My junior year I said a fond farewell to the world of my Spanish speaking peers (possibly in Spanish, although I'm pretty lazy and probably didn't,) and said a big ohaiyo to Japanese. I was extremely excited about finally studying Japanese. I had casually been studying Japanese over the last 3 years, and was eager for some actual instruction. Huzzah! I was all prepared to work really hard and use lots of stuff and stuff. In the Japanese class.
I quickly discovered that the Japanese classes were run rather differently than the Spanish classes. First of all there were two teachers, the primary teacher Masuda sensei, and the assistant Mrs. Kamikihara sensei. Both teachers were American citizens, and very knowledgeable about English and American customs. Second, The daily homework metered out over the last 4 years of Spanish class was gone. In fact, we had about 3 homework assignments a year. I can't say I argued.
The actual class was taught in a different fashion compared to my previous four years of Spanish. After the first two days of orientation, the teachers began speaking only Japanese, switching out of it only when it was apparent that no one in the class had any idea what was going on. Fortunately for us the teachers were very good at speaking to us in very simple straightforward matter, supplemented by vigorous pointed and miming. As for the students speaking ability, the official rule was students were to speak only Japanese during class; in reality that rule was only inforced when it was meaningful to do so.
The main focus of the class had moved away from daily homework and grammatical memorization of my Spanish class. Instruction came at a slower rate, the teacher focusing much more on cultural aspects of Japanese society and Japanese language than how to conjugate verbs and the formal names of different kinds of Adjectives. The slow pace and lax grading during the first year of Japanese was a common gripe among my peers, and not without good reason. There was very little rote memorization of vocabulary, and we didn't even learn what a verb was until second semester. We played a lot of games, did a lot of traditional dances, and watched a lot of movies which seemed (at the time at least) to be completely unrelated to what we were doing in class.
One of the Odd things about the Japanese Curriculum at my high school was that the textbooks were entirely in Japanese, and thus, new concepts and vocabulary were largely incomprehensible. Fortunately over the years students had been writing explanations and translations to the things in the book, and thanks to them it wasn't an incomprehensible waste of paper.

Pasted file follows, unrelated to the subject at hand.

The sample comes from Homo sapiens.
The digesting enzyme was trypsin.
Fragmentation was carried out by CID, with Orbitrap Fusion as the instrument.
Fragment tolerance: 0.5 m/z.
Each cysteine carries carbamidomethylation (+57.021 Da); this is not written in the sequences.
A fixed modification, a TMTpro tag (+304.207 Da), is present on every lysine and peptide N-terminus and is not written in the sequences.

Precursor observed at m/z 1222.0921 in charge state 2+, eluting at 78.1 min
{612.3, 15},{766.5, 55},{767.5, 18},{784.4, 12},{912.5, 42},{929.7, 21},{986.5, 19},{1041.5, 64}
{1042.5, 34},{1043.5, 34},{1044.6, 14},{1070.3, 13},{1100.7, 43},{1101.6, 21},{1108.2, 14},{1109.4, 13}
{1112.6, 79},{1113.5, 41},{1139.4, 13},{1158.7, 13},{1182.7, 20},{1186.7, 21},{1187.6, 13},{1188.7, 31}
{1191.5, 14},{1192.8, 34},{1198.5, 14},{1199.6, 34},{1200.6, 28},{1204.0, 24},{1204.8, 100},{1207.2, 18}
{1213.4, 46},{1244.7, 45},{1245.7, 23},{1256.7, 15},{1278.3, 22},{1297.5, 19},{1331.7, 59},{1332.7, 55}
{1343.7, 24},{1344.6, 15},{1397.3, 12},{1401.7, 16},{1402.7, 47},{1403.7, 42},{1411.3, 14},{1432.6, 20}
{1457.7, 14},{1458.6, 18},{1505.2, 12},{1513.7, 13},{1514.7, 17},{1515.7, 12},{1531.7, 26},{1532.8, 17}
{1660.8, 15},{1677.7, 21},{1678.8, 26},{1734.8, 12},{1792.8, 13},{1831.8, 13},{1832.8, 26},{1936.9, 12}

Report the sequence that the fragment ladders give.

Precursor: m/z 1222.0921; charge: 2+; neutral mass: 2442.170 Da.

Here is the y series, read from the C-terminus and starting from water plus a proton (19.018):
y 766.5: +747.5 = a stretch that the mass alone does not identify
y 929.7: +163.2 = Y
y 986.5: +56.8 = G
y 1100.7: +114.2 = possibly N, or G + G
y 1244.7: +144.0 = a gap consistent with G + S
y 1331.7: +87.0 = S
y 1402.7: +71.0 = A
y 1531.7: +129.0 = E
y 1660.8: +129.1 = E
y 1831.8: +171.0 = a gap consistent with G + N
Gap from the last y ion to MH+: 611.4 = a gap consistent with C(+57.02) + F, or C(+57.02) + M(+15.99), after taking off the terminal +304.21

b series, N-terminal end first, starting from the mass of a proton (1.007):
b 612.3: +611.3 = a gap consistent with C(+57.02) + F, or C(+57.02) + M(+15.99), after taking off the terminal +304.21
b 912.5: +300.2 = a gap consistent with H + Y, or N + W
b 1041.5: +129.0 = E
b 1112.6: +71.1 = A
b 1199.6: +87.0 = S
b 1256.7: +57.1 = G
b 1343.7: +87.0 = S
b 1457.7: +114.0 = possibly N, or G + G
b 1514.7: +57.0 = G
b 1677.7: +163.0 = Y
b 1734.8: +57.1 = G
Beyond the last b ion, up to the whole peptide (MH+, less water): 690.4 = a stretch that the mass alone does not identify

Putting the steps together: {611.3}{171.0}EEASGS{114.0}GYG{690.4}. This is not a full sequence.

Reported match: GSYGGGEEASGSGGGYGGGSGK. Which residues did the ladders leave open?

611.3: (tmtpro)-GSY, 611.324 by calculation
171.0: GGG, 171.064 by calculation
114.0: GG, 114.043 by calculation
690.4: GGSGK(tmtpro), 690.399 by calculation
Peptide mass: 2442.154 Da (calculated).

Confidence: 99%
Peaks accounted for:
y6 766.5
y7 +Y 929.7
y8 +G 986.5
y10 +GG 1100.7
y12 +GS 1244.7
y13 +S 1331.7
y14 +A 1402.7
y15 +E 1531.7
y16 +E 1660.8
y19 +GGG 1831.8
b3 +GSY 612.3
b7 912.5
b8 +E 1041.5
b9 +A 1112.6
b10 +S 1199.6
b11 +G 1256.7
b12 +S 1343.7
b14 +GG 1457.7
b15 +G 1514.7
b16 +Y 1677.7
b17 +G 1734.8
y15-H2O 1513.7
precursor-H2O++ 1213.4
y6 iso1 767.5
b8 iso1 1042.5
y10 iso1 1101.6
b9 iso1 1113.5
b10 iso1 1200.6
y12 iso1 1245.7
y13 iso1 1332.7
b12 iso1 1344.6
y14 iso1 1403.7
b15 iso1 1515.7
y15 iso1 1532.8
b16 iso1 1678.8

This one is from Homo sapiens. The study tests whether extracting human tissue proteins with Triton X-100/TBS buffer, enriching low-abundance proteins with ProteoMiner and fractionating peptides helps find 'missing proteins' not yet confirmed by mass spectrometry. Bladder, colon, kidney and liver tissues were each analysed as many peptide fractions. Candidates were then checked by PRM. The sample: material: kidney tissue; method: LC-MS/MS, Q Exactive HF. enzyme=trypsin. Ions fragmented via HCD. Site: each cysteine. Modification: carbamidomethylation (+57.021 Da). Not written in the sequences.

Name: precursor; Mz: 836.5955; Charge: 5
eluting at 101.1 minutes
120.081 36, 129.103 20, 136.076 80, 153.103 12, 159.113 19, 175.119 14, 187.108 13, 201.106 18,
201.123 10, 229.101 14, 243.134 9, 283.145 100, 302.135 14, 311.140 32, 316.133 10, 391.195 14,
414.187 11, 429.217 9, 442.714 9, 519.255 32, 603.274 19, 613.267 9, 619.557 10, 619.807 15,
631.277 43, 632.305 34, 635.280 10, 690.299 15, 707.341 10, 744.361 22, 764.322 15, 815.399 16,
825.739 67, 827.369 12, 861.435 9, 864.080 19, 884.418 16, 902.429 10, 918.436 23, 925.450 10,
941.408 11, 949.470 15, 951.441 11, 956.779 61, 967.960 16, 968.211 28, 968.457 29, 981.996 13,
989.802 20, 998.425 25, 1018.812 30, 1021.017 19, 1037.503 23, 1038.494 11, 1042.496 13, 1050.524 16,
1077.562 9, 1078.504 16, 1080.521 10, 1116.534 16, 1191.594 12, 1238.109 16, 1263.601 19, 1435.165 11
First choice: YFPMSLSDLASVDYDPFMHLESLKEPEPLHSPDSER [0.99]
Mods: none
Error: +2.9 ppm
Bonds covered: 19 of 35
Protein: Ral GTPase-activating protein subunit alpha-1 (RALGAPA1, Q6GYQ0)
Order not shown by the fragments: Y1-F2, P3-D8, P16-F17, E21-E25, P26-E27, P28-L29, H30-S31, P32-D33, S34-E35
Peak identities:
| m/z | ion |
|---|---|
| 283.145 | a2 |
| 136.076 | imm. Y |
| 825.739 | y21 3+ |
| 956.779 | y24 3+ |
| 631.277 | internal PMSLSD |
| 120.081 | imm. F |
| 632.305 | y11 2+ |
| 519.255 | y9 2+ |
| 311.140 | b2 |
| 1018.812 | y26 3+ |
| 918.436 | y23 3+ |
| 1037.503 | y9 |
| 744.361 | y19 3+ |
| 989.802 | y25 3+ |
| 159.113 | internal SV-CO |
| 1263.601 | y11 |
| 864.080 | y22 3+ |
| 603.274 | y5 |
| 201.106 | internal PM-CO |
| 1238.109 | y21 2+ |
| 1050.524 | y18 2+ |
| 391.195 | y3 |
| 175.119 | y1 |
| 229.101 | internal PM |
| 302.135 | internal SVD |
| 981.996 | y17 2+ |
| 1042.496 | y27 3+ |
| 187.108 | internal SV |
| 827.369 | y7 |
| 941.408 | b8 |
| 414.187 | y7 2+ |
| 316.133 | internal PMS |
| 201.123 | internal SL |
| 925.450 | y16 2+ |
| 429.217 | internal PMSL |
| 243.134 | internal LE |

I decided to start back at level 1 Japanese upon arriving at UCSC. I felt it would be beneficial to standardize my learning within the UCSC curriculum so that there weren't any holes in my Japanese education. I was very relieved to find that the teacher spoke English well, and that she was using this English speaking skill to explain everything! Anything we encountered in our texts (which were very well written and in English!) that we had not encountered before received a thorough explanation in English. The class went at a very fast pace. I felt that if I had not already taken two years of Japanese and already knew what she was saying I would have been quite overwhelmed. But because I had such a familiarity with the language, I benefited and actually gained a specific understanding for things that I had previously only had a general understanding of. As the class progressed, I realized that my familiarity with the language didn't stop with the simple grammar I learned in high school, but that I had learned a wealth of cultural information that my UCSC peers lacked. I suddenly developed a great appreciation for my once ridiculed High school Japanese class, and thought my self very lucky to have gotten a chance to learn traditional dances, obscure rules for writing new years card, and General unwritten cultural lore. Individually these two Japanese classes would have been nice, but they complimented each other so well that it's a shame they aren't part of one package.